* # * Owners seem to appreciate the reducing of the Dunedin Cup distance The old cours» was 3760 yd s; the new one, 3212 yd s; cut off, 548 yds. The difference does not seem so much till it is expressed in figures. But 548 yds is as a day's journey to a horse that is in trouble. Eight yards is enough sometimes to stop him, to say nothing of the 500. And the present course is quite long enough to provide a fair test of stamioa, while it has attracted a few horses that to a moral certainty would h&ve stayed out had the old conditions prevailed. Thus we note an increase of 10 in tbe nominations as compared with latt year and of six over the total of 1893. This ia highly satisfactory. And in one sense the new distance is more likely to encourage stayers. Is this a parad#x ? Then let me explain. What I mean is this : that it takes a stayer to gallop 3212yds— no non-stayer can win at that diitance ; but some horses that have shown a little promise of developing staying power may try what they can doin theracenow, whereas theoid distancewould simply frighten them from ever attempting it. The reasoning seems clear enough, doesn't it ? Only one horse in a thoustnd is a real out-and-out sticker. Dilemma was one. Ho once ran a trial which proved it. I refer to bis race in the New Zealand Cup, when he ran up against such a snag as St. Hippo. Liberator is or was another. But horaes of that; stamp are co very rare— Nature doesn't make them of ten— that a club can hardly keep a race for them alone, and the better plan is to provide for the larger number of horsei of the class that can stay well up t« wh»t we may call racing distances. My own opinion is that the D. J.C. might without loss of dignity take another step in the same direction and cub down the Birthday Handicap to, say, a mileand a distance.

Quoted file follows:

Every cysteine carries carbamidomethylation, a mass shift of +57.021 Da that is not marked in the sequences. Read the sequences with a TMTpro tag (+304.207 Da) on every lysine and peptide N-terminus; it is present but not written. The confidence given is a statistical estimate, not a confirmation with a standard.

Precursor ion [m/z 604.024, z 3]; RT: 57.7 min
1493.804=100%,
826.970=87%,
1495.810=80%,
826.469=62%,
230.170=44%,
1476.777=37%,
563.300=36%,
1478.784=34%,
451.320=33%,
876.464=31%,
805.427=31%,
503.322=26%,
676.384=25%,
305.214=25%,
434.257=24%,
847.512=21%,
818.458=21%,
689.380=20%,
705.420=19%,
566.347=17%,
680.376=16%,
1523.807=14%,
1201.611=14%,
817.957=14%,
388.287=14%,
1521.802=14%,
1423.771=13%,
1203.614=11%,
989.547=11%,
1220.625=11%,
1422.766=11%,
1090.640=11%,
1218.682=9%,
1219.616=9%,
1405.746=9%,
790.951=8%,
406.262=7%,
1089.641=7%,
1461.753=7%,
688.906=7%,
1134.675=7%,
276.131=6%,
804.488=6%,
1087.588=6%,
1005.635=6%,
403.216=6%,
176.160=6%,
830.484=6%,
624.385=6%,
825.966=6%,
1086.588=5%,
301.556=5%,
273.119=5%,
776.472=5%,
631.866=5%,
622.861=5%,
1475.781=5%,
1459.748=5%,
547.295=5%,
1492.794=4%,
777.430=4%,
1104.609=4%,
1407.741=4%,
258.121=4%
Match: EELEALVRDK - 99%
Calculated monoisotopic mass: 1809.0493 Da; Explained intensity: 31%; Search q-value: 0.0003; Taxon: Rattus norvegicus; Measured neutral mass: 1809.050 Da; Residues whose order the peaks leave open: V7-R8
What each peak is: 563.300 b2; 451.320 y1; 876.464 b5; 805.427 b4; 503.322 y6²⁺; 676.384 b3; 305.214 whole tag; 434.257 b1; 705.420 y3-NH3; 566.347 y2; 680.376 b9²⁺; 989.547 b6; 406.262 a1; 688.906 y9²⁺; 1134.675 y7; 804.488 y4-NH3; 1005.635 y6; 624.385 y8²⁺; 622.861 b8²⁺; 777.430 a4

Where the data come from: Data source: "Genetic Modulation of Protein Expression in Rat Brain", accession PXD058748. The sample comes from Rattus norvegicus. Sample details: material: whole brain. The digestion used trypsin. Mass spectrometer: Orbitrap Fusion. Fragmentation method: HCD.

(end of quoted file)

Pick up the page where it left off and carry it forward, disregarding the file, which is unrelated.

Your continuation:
*>* At a meeting of the committee of the Cau#» terbury Jookey Clab on Tuesday, a letter was read from the South Canterbury Jockey Club asking that the disqualification recently imposed upon T. Stewart should be removed. The oommittce resolved to take no action on the ground that no reasons had been advanced in support of the request. It was resolved to alter the conditions of the classic events to be decided next fleason. The twecpstakea will be done away with. The value of the Derby will ba £750, of whioh the second horse will receive £100, and the third £50. The Oaks will be worth £300, of which £40 will go to the second horse, and £20 to the third. The Welcome Stakes will be of the value of £400, second horse £40, third £20 ; and the Champtgnq Stakes £500, second horse £50, and third £25. Sir G. Clifford, Hon. L. Walker, and Vt 0. B. Winter were j appoinjtfid delesaten lg:t;iei&cin£CQ&fereEO&' * "

This article text was automatically generated and may include errors. View the full page to see article in its original form.
Permanent link to this item

https://paperspast.natlib.govt.nz/newspapers/OW18941101.2.81

Bibliographic details

TALK OF THE DAY., Otago Witness, Volume 01, Issue 2123, 1 November 1894

Word Count
5,751

TALK OF THE DAY. Otago Witness, Volume 01, Issue 2123, 1 November 1894

Working